Kathryn Telman, smart, beautiful, competent, is a Level Three executive in The Business—a vast, shadowy, international network of business concerns that predates Christianity and has been accumulating wealth and power ever since. Avoiding direct political power (brief ownership of the Roman Empire taught them a lesson they’ve not forgotten), the organization has remained a largely neutral presence in world affairs; though profits and self-interest come before the commonweal, those interests coincide often enough with society’s that good-hearted, moral Kathryn can pursue money and career without guilt. Plucked from a Scottish slum as a child, Kathryn received a world-class, Business-financed education and went on to become a high-tech expert, making extremely profitable calls on Microsoft, etc, that brought rapid promotions. Despite being in love with a faithfully married colleague, Kathryn accepts some of the many propositions that come her way, but has consistently declined those of smitten Suvinder Dzung, Prince of Thulahn, a small Himalayan nation. When some Level Ones—multibillionaire, policy-level executives—decide to flout tradition and secure themselves a seat in the United Nations by buying out Thulahn, Kathryn is asked to take up residence to represent them. The Prince proposes, part of the Level One plan to control the country. She declines, but falls in love with the country (the loss of place in modern life resounds throughout here). When she uncovers a Level One plot to take advantage of the Thulahnese, though, she exposes the malefactor to his colleagues, and then marries the prince, to keep a watchful and protective eye on the nation.
Sprinkled with erudite puns (“Was I a Freudian? . . . no, I was a Schadenfreudian”) and topical references: a smart, breezy, entertainment—something John Grisham might have written if, say, he were a better stylist with more imagination.
Following Consider Phlebas (1988), another distant-future yarn featuring the Culture—a tolerant, relaxed, moneyless civilization unobtrusively directed by superintelligent machine Minds. Jernau Gurgeh is an expert player of games; he rarely loses in competition, yet feels somehow unfulfilled. From a friendly Contact drone, Gurgeh learns of the ultimate game, one so advanced and complex that it supports an entire civilization. Unable to resist the challenge, Gurgeh heads for the distant Empire of Azad. Thanks to advance work by various Culture representatives, the alien Gurgeh is permitted to enter the Azad game, wherein how well the competitors do determines how high each will rise in the governmental hierarchy. Gurgeh progresses rapidly, learning meanwhile that the Empire is warlike, xenophobic, cruel and brutal. Eventually, Gurgeh qualifies to meet the Emperor in a showdown game—during which he realizes that his play reflects his Culture, as the Emperor's reflects Azad. Gurgeh wins; but the Emperor, unable to tolerate the symbolic defeat of his barbaric empire, destroys himself as his empire collapses. Gurgeh returns home, knowing he's been thoroughly manipulated by the unseen Minds that role the Culture. Predictable, certainly, and less imaginative than Phlebas, but technically much more solid: honorably crafted work, often engrossing despite some sluggish patches.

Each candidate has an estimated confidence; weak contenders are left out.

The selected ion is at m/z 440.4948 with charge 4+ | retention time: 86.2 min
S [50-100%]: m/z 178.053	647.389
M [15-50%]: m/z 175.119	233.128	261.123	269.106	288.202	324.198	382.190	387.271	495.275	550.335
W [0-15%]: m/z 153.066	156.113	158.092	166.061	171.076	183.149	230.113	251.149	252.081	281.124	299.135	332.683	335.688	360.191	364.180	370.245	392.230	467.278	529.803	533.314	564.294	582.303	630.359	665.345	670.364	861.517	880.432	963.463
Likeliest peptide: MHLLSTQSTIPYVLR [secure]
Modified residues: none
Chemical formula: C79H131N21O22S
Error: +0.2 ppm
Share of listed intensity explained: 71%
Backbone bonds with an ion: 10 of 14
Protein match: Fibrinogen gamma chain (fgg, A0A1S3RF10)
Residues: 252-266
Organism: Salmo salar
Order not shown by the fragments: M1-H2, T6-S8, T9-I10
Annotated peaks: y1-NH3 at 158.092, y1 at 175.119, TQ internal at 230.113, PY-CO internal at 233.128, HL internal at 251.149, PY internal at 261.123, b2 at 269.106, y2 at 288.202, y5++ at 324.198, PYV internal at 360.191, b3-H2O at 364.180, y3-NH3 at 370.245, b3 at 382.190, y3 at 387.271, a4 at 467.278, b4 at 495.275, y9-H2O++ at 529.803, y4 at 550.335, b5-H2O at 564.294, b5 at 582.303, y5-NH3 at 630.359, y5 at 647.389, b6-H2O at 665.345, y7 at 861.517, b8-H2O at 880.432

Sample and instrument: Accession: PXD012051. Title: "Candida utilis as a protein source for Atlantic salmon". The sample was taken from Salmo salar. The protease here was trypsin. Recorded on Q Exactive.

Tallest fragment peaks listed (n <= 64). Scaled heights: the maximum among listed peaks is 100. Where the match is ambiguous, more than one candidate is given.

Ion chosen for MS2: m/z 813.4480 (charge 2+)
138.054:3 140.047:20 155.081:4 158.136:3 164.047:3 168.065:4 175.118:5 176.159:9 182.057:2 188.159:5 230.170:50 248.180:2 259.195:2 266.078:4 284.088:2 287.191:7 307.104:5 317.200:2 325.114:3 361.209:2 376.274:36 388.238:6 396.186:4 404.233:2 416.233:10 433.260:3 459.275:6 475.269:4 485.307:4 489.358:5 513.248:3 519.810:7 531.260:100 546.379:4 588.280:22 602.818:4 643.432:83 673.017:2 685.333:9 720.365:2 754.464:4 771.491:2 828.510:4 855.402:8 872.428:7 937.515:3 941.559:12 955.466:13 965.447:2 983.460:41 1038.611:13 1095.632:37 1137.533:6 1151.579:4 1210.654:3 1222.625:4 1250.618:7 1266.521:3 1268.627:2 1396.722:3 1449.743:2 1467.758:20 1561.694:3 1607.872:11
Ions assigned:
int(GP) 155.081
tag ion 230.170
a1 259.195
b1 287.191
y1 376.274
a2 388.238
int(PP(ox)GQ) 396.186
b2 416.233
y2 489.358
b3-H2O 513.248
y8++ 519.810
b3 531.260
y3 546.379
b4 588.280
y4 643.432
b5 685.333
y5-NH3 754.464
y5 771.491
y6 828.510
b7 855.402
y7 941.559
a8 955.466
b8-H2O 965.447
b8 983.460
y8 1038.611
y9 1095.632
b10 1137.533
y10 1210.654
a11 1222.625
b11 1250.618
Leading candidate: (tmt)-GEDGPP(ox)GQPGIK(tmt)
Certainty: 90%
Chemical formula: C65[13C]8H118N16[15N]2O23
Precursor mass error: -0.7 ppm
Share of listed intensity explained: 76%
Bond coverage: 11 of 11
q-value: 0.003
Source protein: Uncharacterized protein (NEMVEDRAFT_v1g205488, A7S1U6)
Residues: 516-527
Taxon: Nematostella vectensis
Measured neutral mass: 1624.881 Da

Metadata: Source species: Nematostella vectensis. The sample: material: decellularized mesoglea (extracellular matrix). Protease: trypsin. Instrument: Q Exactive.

Another of Banks’s far-future Culture yarns (Inversions, 2000, etc.). In the Masaq’ Orbital artificial habitat (population about 50 billion; run by an artificial intelligence called the Hub) lives the composer, Ziller, a five-legged Chelgrian, and his friend, Kabe Ischloear, the huge, pyramidal Homomdan Ambassador. The two chat like Ivy League professors. A century ago Chel fought a dreadful civil war over its caste system; Ziller was so disgusted he left and never returned, but the Culture admits it fomented the war by political anticaste manipulations. Also in the recent past was the Culture’s war against the expansionist Idirans, won handily by the Culture. As a fighting spaceship, the Hub fought in that war and, to its everlasting anguish, was responsible for many deaths. Back on Chel, life has held no meaning for Major Quilan since he lost his beloved wife in the civil war. When approached by mysterious agents, he accepts a suicide mission to Masaq’ even though the details are withheld. Will Quilan merely attempt to persuade Ziller to return to Chel? Of course not, though readers know that whatever dire plot’s a-brewing cannot succeed, thanks to the godlike powers of the Hub. Matters will culminate as Ziller conducts his latest masterwork and, in a melancholy commemoration, the light of a nova caused by the Hub during the Idiran War reaches Masaq’.
By turns imposing, ingenious, whimsical, and wrenching, though too amorphous to fully satisfy.
This novel considers the question of how to return home after a long absence, particularly when your ex-fiancee is the eldest daughter of a local crime boss.
Should we pity Stewart Gilmour, the creative, successful, suicidally stupid narrator of Banks’ novel? We first meet Stewart on a suspension bridge, a favorite for suicides, above the Firth of Stoun, just outside his hometown. Stewart is waiting for Powell Imrie, a former classmate and now chief heavy for the Murstons, a local crime family well-stocked with thick-necked sons ready to separate Stewart’s head from his neck. He is back for the funeral of Joe Murston, the family patriarch with whom he was friendly. Permission granted conditionally, with the funeral on Monday, Stewart falls in and down with his old crowd, and waits, with little dignity intact and a splinter of hope, to clap eyes on Ellie Murston, his ex and the love of his life. The novel flashes back on a childhood one hesitates to call idyllic, and Stewart’s reminisces are interrupted by thugs who, apparently, did not get or could not read the memo permitting him to visit unmolested. Bodie ‘Ferg’ Ferguson, the sort of friend one has if one does not need enemies, a bat-wingman, provides foulmouthed commentary and consumes quantities of the locally available anesthetics. Adept as an anesthesiologist, Banks adjusts the tension with short bursts of hilarity. Joe Murston is interred, the attendees repair to the Mearnside Hotel, the scene of Stewart’s ignominy, and while a conspiracy may have cost him his future back then, present dangers might prove just as lethal. Including science fiction he has published as Iain M. Banks, this is Banks’ (Surface Detail, 2011, etc.) 25th novel to appear in the States.
Contemporary, hilarious, gritty—yes, this is genre fiction, and no, the genre doesn’t get much better than this.